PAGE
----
Currently a total of 11 species of Kurixalus are known in China, including K. berylliniris, K. eiffingeri, K. hainanus, K. idiootocus, K. lenquanensis, K. naso, K. odontotarsus, K. raoi, K. verrucosus, K. wangi and K. yangi. They are ranged from Taiwan southeastward and westward to Hainan, Guangdong, Guangxi, Guizhou, Yunnan and Tibet (, but this genus has never been reported from Sichuan, the northern most record of above species is K. naso where from Baibung Town (N29°17′), Medog County, southeast Tibet. And the closed known locality with Chengdu of this genus is K. raoi which distributed in Qingshuihe Nature Reserve (N25°18′), Southwest Guizhou Autonomous Prefecture, Guizhou Province within the basin of Zhujiang River (Zeng et al., 2021). Therefore, if have the species of genus Kurixalus in north area from the north area of known ranges especially from Yangze River Basin that is not only very important to study the original, spread and diversity of this genus, but also a key point to the relationship between mainland China and Taiwan Island.


During the field surveys from April 2020 to July 2021, we collected 8 specimens of Kurixalus from Chengdu Prefecture, Sichuan Province, China. These specimens are similar to K. idiootocus in appearance, but the results of morphological comparisons and molecular analysis indicated these specimens should be referred to a new taxon, thus we describe the new species in detail as below.


1 Materials and Methods

1.1 Sampling

Specimens (No. CIB 118049-118056) (Table 1) were collected from Qionglai County (30°36′ 16″ N, 103°29′ 69″ E, 623 m elevation), Chengdu Prefecture, Sichuan Province, China and stored in Chengdu Institute of Biology, Chinese Academy of Sciences (CIB). Liver or muscle tissues were preserved in 95% alcohol.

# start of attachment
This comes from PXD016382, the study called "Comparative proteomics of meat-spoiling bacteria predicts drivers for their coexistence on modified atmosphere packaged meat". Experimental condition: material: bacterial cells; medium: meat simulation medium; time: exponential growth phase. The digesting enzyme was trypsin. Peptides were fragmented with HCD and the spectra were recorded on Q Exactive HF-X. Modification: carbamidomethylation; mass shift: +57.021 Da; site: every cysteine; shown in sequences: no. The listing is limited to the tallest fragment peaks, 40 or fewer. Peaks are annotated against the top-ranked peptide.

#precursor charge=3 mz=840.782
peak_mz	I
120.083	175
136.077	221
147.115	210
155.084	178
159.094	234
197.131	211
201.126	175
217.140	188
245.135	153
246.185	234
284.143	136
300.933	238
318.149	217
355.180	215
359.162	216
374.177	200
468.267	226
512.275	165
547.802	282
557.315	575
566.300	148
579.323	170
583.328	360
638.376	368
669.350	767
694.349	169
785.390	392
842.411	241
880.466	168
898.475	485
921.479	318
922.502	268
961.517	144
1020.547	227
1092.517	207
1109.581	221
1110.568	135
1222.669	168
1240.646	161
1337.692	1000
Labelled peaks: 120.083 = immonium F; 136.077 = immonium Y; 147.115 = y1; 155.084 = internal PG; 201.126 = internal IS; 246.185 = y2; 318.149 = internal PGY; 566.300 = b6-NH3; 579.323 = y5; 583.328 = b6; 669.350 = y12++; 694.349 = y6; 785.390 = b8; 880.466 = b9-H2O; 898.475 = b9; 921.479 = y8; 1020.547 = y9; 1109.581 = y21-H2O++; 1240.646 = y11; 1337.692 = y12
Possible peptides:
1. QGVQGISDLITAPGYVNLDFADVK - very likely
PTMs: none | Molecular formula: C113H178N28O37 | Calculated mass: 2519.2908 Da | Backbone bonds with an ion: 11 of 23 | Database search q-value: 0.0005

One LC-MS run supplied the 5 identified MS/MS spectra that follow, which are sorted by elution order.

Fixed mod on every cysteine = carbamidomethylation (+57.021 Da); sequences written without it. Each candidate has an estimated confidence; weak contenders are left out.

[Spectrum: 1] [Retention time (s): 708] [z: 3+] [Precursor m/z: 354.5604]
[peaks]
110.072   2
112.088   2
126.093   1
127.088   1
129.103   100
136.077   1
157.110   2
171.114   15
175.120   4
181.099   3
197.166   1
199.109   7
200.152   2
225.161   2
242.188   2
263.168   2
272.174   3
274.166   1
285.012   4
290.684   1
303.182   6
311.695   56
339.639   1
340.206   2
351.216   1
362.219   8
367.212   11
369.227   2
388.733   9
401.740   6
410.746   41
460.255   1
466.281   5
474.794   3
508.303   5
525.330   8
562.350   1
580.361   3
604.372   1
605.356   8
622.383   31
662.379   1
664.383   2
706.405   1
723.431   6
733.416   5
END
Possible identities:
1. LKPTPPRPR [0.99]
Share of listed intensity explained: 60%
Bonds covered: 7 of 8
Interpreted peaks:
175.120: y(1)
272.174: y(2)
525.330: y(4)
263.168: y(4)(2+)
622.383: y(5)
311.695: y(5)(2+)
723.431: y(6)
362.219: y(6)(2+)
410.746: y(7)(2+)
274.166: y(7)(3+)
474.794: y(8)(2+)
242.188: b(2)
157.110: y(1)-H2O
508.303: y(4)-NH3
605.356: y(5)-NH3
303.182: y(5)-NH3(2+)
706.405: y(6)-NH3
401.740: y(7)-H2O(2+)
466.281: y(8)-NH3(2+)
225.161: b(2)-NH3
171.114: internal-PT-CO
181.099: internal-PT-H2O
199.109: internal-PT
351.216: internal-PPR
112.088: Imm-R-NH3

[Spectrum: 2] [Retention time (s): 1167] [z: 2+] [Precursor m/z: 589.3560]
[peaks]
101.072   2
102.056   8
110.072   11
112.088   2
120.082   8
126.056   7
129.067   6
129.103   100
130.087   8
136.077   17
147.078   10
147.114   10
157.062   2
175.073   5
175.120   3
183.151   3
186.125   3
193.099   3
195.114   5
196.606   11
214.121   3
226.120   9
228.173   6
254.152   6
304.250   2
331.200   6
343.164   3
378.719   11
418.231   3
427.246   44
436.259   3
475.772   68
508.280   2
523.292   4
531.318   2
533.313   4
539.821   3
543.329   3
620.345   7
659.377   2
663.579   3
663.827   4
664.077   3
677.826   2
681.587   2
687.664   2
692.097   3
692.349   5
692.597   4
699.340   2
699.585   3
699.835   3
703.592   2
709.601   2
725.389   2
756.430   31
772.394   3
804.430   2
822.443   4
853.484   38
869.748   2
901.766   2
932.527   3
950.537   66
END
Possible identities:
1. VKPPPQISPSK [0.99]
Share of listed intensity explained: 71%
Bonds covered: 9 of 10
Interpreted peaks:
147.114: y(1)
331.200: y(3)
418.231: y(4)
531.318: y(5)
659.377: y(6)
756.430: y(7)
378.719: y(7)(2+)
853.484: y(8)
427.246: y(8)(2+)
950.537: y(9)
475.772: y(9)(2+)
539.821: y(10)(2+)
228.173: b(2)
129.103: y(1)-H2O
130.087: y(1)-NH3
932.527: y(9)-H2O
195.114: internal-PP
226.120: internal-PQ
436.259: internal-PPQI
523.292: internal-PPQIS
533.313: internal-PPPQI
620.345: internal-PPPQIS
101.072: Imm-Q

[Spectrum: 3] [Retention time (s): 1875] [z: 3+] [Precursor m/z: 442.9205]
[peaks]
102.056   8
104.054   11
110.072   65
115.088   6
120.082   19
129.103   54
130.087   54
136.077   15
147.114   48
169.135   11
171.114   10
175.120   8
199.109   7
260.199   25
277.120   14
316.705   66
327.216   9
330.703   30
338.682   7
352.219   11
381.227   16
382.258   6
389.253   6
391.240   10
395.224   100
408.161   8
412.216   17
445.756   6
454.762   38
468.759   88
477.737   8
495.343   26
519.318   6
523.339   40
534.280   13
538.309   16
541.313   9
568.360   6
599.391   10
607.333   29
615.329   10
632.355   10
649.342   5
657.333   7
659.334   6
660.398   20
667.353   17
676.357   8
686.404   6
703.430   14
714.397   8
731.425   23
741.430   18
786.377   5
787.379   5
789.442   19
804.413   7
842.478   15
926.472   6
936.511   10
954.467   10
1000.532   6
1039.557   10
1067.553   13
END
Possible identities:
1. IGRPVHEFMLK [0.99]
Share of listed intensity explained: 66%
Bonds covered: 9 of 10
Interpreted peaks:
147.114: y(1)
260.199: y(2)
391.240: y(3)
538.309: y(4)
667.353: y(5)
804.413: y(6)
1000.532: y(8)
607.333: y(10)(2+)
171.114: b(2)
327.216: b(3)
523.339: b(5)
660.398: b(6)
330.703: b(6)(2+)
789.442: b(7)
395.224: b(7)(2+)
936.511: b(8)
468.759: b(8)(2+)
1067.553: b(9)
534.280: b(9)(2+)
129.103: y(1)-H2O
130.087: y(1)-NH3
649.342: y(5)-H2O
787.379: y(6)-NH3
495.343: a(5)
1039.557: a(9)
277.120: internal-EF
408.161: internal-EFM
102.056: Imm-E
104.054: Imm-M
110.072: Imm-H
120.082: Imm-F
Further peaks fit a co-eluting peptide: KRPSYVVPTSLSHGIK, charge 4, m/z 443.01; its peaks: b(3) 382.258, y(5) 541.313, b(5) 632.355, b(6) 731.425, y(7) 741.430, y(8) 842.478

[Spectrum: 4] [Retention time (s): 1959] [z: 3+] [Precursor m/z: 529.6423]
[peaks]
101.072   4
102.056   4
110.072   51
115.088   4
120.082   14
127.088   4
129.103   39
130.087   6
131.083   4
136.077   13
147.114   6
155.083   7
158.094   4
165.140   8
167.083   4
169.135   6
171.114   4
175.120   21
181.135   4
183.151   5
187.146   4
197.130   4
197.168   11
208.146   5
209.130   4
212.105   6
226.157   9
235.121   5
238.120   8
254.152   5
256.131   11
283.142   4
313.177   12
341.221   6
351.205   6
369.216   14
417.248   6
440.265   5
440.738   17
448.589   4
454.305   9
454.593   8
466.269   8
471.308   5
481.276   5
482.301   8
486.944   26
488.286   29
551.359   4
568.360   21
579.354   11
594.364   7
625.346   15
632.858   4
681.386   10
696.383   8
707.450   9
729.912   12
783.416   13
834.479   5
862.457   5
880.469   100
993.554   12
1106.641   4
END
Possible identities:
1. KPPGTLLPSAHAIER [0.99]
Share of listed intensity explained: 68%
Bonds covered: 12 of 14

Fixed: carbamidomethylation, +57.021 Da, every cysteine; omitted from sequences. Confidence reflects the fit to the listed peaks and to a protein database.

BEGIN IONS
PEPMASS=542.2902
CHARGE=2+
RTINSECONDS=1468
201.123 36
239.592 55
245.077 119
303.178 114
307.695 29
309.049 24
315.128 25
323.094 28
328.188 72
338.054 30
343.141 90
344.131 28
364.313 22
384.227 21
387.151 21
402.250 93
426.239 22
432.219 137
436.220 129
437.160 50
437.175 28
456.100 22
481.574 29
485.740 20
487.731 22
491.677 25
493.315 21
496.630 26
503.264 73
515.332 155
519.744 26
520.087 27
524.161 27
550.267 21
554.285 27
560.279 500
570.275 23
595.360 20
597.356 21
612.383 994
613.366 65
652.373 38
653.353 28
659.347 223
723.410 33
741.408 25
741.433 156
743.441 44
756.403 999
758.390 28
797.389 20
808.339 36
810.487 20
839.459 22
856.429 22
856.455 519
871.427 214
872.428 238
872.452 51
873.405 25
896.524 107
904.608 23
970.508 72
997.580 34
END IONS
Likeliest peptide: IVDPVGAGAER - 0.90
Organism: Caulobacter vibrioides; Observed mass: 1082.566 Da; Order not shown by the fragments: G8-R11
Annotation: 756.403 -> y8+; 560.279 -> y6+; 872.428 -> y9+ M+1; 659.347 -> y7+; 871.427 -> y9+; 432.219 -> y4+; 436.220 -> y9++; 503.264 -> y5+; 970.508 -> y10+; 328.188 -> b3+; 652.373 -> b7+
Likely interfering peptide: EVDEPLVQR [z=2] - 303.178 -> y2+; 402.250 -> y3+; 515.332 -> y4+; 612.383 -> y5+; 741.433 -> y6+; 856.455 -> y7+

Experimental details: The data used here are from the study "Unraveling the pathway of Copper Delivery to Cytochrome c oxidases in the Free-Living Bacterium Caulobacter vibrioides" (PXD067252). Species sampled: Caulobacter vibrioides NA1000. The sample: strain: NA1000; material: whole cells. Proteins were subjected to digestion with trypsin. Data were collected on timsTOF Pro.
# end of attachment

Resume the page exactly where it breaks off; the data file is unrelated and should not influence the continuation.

Table 1 Species used in phylogenetic analysis of this study (B. = Buergeria, K. = Kurixalus)


1.2 DNA sequencing

Genomic DNA was extracted from muscle tissue fixed in 99% ethanol. Tissue samples were digested using proteinase K, and subsequently purified following a standard phenol/chloroform isolation and ethanol precipitation. Fragments encoding mitochondrial 16S rRNA and COI genes were amplified and sequenced following the protocols of Du et al. (2020) and Zeng et al. (2021). Homologous sequences of other Kurixalus species were obtained from GenBank and all new sequences were deposited in GenBank under Accession Nos. OL898656-OL898661.


1.3 Molecular analyses

Sequences were aligned in ClustalX v1.83 (Thompson et al., 1997) with the default parameters; the best substitution model was selected using Modeltest v3.7 (Posada and Crandall, 1998). Phylogenetic relationship was constructed using Bayesian inference (BI) in MrBayes v3.1.2 (Huelsenbeck and Ronquist, 2001). Two runs were performed simultaneously with four Markov chains starting from random trees. The Markov chains were run for 5,000,000 generations and sampled every 100 generations. Generations sampled before the chain reached stationarity were discarded as burn-in, and the remaining trees were used to create a 50% majority-rule consensus tree and to estimate Bayesian posterior probabilities (BPPs).


1.4 Morphology

All measurements were taken with digital calipers to the nearest 0.01 mm and rounded to 0.1 mm. The following abbreviations were used: